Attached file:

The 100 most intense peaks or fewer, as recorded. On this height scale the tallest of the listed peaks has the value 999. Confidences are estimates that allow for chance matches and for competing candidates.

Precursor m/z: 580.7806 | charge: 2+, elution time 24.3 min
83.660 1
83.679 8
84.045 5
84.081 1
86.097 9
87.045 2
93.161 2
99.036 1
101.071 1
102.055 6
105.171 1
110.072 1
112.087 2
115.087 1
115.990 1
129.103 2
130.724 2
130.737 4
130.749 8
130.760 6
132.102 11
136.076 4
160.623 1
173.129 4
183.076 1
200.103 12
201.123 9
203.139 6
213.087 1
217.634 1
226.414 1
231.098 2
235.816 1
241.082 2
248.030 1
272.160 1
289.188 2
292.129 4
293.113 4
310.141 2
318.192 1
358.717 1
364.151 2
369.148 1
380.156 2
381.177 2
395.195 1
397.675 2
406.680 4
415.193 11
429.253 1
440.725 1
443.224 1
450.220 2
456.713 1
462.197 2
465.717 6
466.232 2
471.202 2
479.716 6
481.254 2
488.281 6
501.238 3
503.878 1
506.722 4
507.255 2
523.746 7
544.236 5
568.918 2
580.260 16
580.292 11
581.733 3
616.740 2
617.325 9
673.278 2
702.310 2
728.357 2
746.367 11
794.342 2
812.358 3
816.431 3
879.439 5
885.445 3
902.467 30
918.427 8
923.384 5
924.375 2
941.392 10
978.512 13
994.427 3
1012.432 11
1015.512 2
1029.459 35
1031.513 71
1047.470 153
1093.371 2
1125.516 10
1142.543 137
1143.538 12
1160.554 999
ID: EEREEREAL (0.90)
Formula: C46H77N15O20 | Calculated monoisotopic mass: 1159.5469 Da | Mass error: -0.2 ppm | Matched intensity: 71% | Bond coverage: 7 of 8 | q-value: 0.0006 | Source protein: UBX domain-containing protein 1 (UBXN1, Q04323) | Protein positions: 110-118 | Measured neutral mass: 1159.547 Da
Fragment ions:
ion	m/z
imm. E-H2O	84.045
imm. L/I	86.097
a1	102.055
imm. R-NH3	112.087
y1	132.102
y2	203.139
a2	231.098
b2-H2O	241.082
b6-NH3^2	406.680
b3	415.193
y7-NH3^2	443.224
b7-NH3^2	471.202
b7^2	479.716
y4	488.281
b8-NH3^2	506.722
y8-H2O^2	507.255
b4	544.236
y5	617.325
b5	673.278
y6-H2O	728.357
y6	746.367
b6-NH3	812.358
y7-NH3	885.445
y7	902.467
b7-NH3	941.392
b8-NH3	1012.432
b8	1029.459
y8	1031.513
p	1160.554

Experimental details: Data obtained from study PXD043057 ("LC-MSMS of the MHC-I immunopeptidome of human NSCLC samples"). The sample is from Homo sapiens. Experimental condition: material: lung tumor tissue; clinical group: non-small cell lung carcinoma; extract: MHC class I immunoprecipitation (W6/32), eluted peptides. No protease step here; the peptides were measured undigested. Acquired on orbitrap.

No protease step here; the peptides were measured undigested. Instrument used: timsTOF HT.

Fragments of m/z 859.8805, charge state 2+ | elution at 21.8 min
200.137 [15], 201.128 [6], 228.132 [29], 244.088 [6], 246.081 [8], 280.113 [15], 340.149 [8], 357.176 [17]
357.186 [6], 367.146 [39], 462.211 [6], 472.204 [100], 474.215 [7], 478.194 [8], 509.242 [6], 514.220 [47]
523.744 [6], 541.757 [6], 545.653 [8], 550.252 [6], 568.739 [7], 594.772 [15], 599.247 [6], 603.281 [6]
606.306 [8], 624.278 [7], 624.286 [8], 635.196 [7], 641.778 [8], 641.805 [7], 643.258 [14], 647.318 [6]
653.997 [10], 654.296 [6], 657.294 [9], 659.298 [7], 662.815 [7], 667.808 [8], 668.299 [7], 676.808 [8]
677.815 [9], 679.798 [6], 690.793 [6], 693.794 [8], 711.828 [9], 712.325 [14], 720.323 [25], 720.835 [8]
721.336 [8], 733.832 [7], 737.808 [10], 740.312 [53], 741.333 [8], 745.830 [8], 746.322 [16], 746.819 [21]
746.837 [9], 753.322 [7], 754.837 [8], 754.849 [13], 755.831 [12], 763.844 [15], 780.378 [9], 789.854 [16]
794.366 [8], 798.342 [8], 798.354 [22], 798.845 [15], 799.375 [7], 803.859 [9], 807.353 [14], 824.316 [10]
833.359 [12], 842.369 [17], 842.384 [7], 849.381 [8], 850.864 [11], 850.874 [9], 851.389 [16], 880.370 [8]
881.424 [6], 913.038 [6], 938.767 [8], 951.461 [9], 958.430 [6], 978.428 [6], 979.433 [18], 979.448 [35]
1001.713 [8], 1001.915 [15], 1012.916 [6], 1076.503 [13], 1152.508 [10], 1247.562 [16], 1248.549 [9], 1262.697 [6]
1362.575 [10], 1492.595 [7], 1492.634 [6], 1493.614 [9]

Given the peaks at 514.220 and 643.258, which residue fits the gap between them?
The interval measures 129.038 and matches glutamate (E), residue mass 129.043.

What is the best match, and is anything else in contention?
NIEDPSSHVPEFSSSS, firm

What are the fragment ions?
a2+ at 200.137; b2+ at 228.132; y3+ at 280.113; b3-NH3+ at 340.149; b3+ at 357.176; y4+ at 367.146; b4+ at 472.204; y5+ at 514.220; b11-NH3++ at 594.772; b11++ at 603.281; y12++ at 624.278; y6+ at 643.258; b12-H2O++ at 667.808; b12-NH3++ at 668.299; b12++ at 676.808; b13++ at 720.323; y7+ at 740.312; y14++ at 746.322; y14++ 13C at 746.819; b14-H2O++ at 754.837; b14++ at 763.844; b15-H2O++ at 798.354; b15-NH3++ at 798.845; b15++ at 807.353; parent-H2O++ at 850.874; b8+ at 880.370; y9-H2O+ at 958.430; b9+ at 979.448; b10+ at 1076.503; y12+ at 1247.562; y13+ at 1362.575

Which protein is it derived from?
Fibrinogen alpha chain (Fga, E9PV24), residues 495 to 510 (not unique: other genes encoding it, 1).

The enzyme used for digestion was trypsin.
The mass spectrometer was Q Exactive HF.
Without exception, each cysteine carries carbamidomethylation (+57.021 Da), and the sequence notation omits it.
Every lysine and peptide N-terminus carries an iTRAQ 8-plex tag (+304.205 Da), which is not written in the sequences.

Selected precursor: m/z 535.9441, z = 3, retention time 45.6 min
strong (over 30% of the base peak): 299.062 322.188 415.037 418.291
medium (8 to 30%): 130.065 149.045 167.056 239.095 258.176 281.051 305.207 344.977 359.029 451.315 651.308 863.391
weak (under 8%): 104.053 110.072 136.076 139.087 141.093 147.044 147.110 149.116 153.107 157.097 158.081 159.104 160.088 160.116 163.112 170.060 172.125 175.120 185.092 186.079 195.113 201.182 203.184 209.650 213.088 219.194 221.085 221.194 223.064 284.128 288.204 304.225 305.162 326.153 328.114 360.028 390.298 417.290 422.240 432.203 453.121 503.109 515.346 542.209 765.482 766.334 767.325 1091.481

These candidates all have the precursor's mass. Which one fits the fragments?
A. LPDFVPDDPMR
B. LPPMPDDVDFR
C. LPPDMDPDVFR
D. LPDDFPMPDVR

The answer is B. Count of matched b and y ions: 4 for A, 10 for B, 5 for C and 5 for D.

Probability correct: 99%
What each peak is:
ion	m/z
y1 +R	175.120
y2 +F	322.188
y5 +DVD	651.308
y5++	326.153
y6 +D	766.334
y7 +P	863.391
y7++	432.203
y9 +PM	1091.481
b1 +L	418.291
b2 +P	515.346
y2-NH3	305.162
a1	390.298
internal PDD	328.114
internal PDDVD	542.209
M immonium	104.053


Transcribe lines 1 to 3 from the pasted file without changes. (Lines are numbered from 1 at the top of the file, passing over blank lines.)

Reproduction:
The 100 most intense peaks or fewer, as recorded. On this height scale the tallest of the listed peaks has the value 999. Confidences are estimates that allow for chance matches and for competing candidates.

Precursor m/z: 580.7806 | charge: 2+, elution time 24.3 min
83.660 1